clichés in fiction
Writing Craft
Scott Stoops  

Using clichés in fiction

Reading Time: 4 minutes

“I encourage students to pursue an idea far enough so they can see what the clichés and stereotypes are. Only then do they begin to hit pay dirt.” 

Robert Morgan

To Cliché or not to Cliché? Clichés. We love them and we hate them. A quick Google search yields a copious quantity of articles defining what clichés are and how to avoid them in our writing. George Carlin once said, “There are no bad words. Bad thoughts. Bad intentions, and wooooords.” Should clichés be off limits on our writing? Or can we use clichés in fiction in ways that bring our characters and our stories to life?

What exactly are clichés?

We’ve all heard the word and many of us have also had the admonition to never use clichés in writing. But what exactly is a cliché? Where do they come from? When did they pass into the infamous pit of clichédom?

According to Mirriam-Webster clichés are1

  • trite phrase or expression and the idea expressed by it.
  • hackneyed theme, characterization, or situation
  • something (such as a menu item) that has become overly familiar or commonplace

Clichés began life as innovative and useful phrases. For instance, the expression “all that glitters is not gold” originated with William Shakespeare2William Shakespeare, Merchant of Venice, Act II Scene 7. We have used the phrase and variants in music and popular literature. It and related phrases such as “don’t judge a book by its cover” remind us to not just look at the obvious things when we are trying to judge the value of someone or something.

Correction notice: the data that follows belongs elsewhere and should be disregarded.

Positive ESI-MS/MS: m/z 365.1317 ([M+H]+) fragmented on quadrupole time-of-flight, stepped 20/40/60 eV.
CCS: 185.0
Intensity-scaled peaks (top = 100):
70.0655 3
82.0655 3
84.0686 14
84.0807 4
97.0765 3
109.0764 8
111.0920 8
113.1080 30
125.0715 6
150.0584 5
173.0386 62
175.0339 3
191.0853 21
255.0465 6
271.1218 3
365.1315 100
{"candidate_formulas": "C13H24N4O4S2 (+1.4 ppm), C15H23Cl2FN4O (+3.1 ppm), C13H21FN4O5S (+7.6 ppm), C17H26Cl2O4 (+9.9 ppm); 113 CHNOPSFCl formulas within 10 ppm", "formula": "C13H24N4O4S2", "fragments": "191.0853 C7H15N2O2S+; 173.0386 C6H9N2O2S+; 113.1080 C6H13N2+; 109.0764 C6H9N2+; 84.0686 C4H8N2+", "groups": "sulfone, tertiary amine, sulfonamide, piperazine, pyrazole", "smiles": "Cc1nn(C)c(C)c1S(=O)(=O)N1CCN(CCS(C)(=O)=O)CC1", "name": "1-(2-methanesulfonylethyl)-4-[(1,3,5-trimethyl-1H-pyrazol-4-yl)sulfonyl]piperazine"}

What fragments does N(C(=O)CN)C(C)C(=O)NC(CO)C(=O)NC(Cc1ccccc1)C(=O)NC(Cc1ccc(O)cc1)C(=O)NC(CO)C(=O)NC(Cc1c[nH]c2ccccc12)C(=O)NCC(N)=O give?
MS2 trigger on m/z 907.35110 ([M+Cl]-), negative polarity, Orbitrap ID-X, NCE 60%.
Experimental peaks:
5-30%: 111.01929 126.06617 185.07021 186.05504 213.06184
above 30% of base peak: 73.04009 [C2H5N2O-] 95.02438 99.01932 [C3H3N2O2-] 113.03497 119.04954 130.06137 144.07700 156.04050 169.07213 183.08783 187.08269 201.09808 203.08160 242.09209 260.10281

The popularity takes over, and the phrase becomes common. We all know what the phrases mean, but the phrases themselves have lost meaning.

In case you’re interested, the word “cliché” comes from French and describes a stereotype: a metal plate used for printing an image. A cliché was simply the representation of an image.

Where do we see clichés in fiction?

Clichés can appear in:

  • Metaphors
  • Characters
  • Plots


Metaphors are figures of speech in which a word or phrase is applied to an object or action to which it is not literally applicable.

  • This place is a zoo.
  • You are the apple of my eye.
  • Her tears were a river.

They provide us with simple ways of describing sometimes complex concepts. Good comparisons give readers an accurate mental picture of what we are trying to express. They serve as symbols pointing to something else. And we often overuse them.

How can we use metaphors and avoid them being clichés? Let’s look at the expression “Her tears were a river.” The image is of a large quantity of tears flowing freely. A better way to express this might be “Her tears cascaded down her cheeks, wiping away all signs of makeup.” It’s corny, but it’s also more visual. Another one might be, “her tears were a river of toxic waste.”


Our characters can either be based upon archetypes or stereotypes. Both are patterns and represent something about the human experience.

The term “archetype” refers to an assumed ideal pattern—a character trait or emotion that has a universal quality. A stereotype, on the other hand, is a reductionistic notion that has the potential to be dehumanizing.”3

Archetypes give us patterns to build upon. Stereotypes actually take away that ability because we are reducing them to a few well-known identifiers. The hero who can do no wrong and the villain who can do no right.